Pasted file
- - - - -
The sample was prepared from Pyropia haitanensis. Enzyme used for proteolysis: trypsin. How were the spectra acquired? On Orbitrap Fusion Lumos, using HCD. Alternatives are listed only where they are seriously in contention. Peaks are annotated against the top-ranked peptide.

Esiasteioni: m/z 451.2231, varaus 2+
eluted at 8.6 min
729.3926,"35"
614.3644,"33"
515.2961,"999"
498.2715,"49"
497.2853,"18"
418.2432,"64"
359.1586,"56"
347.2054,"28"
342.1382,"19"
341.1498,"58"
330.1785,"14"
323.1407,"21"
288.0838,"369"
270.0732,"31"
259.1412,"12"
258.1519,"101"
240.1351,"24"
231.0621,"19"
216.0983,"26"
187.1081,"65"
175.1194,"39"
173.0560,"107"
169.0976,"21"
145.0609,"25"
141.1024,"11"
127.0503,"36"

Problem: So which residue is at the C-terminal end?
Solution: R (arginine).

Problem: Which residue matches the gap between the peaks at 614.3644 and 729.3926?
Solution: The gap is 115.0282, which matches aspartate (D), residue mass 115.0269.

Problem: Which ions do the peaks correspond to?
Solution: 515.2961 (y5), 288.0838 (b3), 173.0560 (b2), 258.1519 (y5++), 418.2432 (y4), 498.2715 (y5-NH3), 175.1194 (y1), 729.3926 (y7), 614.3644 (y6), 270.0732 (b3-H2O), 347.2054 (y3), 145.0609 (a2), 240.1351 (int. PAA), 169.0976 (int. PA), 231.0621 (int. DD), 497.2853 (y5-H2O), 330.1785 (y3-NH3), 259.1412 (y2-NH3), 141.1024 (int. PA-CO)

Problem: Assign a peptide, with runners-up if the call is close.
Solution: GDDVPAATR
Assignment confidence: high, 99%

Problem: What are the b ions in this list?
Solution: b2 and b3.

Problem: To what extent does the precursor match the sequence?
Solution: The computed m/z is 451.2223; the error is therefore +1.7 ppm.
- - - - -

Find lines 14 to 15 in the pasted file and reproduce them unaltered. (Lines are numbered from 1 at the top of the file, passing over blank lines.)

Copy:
330.1785,"14"
323.1407,"21"